Enemies to Bees: Pesticides and Hybridized Plants

Honeybee gardens

Honeybee gardens are an earth-friendly way to save on water usage, beautify your yard, and help honeybees. Who wouldn’t rather look at beautiful flowers in the spring, summer, and fall instead of a grass lawn that needs to be cut every week?

There are many things to consider when planning your honeybee garden, such as what plants to use, what type of water source to provide, and what location on your property is best. Along with these questions about what to do, gardeners should consider what not to do in a garden designed to attract honeybees. Primarily this comes down to two things: pesticides and hybridized plants.

Avoid pesticides, insecticides, and herbicides – even those labeled as organic

It seems like common sense that pesticides and insecticides should not be sprayed on plants that are designed to attract insects, primarily honeybees. Herbicides can be detrimental to honeybees too, so for a honeybee garden it is best to stay away from all commercial chemicals. Also, don’t be fooled by pesticides that are labeled as “organic.” These are not safer than regular pesticides, and they might even be worse. These pesticides are able to call themselves organic because, while they still use chemicals, they use chemicals that occur naturally. The problem is, these chemicals are not regulated, so there is really no way to know if they are better for the garden or for bees. In a honeybee garden, it is best to stay away from chemicals all together.

When purchasing plants to place in a honeybee garden, be sure to check for a different type of pesticide that plants are often treated with while they are at the greenhouse. This type of pesticide, called neonicotinoid, has been linked to Colony Collapse Disorder, and can be detrimental for the entire season.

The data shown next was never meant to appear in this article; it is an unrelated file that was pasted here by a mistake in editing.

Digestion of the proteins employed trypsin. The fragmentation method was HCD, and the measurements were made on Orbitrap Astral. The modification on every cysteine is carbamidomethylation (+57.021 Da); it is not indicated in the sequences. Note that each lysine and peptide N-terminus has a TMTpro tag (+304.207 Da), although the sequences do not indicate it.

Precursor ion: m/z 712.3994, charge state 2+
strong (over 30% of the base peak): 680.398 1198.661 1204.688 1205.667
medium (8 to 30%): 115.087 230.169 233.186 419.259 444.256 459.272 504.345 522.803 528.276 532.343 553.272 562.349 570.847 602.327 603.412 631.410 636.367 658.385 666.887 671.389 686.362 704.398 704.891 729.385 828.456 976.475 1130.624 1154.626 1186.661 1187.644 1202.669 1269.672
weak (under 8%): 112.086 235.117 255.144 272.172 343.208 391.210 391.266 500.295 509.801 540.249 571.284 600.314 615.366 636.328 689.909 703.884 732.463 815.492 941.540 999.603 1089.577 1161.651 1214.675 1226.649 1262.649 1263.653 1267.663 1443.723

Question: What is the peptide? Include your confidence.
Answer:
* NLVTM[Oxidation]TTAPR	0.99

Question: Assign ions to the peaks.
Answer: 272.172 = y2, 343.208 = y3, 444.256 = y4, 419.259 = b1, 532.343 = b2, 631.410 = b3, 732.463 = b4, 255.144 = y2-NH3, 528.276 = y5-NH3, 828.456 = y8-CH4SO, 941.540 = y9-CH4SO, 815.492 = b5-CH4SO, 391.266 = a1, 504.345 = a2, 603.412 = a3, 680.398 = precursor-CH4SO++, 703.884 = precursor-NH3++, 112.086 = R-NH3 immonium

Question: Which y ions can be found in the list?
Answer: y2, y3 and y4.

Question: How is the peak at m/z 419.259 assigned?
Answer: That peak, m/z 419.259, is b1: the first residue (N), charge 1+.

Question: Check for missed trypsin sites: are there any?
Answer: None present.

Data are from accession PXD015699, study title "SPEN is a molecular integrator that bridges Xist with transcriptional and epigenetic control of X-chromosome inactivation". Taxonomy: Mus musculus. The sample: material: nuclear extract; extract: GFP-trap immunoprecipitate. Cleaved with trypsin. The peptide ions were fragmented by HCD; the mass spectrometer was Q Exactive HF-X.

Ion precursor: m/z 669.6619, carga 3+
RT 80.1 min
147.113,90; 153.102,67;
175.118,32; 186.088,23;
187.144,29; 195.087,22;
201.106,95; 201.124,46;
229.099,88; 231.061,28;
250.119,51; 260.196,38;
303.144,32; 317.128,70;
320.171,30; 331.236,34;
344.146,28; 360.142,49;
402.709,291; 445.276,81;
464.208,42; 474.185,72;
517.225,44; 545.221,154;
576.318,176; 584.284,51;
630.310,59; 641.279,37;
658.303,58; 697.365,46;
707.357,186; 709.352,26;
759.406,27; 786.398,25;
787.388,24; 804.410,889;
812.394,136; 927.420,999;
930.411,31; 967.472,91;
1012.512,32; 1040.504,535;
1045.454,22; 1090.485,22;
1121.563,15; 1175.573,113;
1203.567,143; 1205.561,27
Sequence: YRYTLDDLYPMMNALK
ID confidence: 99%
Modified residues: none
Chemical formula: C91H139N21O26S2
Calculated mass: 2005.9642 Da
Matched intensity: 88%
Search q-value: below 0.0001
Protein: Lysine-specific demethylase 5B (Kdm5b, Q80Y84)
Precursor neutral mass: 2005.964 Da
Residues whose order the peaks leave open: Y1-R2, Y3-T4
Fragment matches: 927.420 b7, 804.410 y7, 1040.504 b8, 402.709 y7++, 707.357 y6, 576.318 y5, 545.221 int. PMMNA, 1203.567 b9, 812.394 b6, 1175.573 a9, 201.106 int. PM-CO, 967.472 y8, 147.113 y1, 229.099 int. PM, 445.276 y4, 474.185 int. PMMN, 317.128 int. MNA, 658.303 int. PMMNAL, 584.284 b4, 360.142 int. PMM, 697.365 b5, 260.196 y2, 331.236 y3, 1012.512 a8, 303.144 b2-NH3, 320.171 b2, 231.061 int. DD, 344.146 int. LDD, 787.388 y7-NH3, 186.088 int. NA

Say no to hybridized plants

It is also good to make sure you do not choose hybridized plants. While hybrids are not detrimental to honeybees like neonicotinoids and other pesticides are, they are not beneficial either. Hybrids are bred in such a way that they produce very little nectar or pollen, so they would be useless in a garden intended to provide honeybees with food.

Some bee-friendly ways to keep down pests are to introduce beneficial insects such as ladybugs, spiders, and praying mantises, which are higher on the food-chain than harmful insects, and to handpick any pests that stick around. Simply use your fingers or wear some gloves and pick off the insects, dropping them into a bucket of soapy water. When you create a garden for bees, allow nature to claim the garden for its own.

Thinking and planning about what you should do in your honeybee garden can be a lot of fun, but it is important to keep these no-nos in mind, as well. Your local honeybees will thank you!